simulate with enormous displays, namely aquariums, we see many of these same
characteristics. Aquariums have a different history than zoos. Because they take up less
space and exert a great fascination for many people, they have frequently appeared in
urban settings as tourist draws. But they are, in essence, aquatic zoos and have many of
the same visual elements.
Like zoos, aquariums offer visitors an opportunity to transcend the limits of everyday
life by going to exotic places full of mystery, a prospect they frequently play up in
advertising. And, like zoos, they take visitors on a kind of walking roller coaster ride
through a visually rich environment full of shapes and colors.
In place of all those smaller displays of animals that make up the larger part of most
zoos, aquariums offer a series of tanks along internal walkways. And in place of the giant
rainforest exhibit, they offer a central tank with massive artificial coral reefs,
patrolled by the great crowd pleaser of television and movies, and the villain in most
aquarium dramas: the shark.
Aquariums are also similar to rainforest exhibits in another way: their central tanks
are now being turned into immersive environments with transparent walk-through tubes that
cross the bottom. As in rainforest exhibits, these go as far as they can to create the
illusion that visitors are inside the natural environment being displayed, while keeping
them safely outside it.
Just as one would predict, as zoos look for new and ever-more spectacular environments
to simulate, they are being drawn to aquariums. The Lied Jungle, for example, having
created the ultimate fantasy rainforest, has opened a giant aquarium with a walk-through
zigzagging tube that, it claims, gives visitors "the sensation of walking on an ocean
bottom." In essence, then, zoos and aquariums have the same characteristics although
many aquariums don't have a political message or explicit narrative.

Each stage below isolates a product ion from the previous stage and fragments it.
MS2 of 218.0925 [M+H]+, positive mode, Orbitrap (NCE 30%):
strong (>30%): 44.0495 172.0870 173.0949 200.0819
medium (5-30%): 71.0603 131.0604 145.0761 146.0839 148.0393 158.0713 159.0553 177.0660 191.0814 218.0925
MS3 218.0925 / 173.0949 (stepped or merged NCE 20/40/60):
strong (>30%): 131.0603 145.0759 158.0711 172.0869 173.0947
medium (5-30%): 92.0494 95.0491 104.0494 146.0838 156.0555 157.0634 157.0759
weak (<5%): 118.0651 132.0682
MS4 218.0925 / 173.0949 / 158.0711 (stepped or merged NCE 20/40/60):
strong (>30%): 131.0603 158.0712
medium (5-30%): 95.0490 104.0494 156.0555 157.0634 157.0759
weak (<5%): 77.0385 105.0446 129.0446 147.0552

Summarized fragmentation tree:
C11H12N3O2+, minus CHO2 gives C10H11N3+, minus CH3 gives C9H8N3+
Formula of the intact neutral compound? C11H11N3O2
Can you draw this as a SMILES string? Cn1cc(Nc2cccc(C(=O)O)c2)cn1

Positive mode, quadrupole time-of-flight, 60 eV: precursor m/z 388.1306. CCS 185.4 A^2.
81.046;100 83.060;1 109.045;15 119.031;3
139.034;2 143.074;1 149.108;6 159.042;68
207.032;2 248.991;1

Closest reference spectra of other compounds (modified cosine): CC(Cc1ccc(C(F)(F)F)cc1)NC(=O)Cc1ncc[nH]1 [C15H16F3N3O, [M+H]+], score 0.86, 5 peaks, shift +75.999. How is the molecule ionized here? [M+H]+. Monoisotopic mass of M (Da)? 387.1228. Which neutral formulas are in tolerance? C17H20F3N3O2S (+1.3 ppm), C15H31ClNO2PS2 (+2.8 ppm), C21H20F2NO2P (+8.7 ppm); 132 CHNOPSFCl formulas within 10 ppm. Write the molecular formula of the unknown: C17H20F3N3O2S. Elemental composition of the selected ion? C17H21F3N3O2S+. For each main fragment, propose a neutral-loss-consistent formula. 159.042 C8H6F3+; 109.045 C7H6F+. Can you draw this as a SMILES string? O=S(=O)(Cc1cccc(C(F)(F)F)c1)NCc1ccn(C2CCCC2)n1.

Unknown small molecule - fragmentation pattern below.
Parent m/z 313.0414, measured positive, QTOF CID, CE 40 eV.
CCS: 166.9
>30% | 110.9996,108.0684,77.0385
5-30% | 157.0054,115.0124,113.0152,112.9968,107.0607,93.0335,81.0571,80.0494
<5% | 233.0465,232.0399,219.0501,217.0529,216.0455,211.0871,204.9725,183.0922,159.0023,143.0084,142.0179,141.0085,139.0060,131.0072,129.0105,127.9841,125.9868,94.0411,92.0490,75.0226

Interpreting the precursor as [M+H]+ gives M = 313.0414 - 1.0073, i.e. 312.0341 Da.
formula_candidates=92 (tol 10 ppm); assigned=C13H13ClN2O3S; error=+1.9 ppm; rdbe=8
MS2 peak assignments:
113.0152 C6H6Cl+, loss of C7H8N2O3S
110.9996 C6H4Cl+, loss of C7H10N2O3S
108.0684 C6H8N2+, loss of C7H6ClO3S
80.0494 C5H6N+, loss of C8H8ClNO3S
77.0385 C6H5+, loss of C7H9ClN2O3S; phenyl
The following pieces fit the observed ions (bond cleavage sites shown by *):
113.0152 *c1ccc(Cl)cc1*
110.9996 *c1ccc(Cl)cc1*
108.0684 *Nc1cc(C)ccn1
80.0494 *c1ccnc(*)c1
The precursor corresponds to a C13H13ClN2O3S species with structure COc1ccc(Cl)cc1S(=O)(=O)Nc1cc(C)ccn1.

When we look at another educational institution -- science museums -- we, once again,
see many of these same characteristics. Like zoos, science museums have to compete with
television, movies and theme parks. As a result, they have abandoned many of their static
displays in favor of fantasy environments, games, giant Imax theaters, interactive
exhibits -- anything that moves and can hold the attention of the television generation.
Some are also creating their own participatory attractions that turn visitors into a
character in a story. An exhibit at the Fort Worth Museum of Science and History, for
example, invites visitors to play Columbo and solve a fictitious crime. Visitors come upon
a simulated murder scene, with a manikin for a corpse, in a setting that is a re-creation
of a diner and an alley. Their task is to look for clues and use techniques of
crime-solving to figure out both what happened and who the perpetrator is. According to
the museum, the exhibit "allows visitors to use their powers of observation to solve
a crime, while exploring scientific principles, methods, and technologies employed by
Even more than in the rainforests, everything about the exhibit exudes movies and
television, starting with the exhibit name: "Whodunit? The Science of Solving
Crime." Not surprisingly, the first line of the museum press release begins with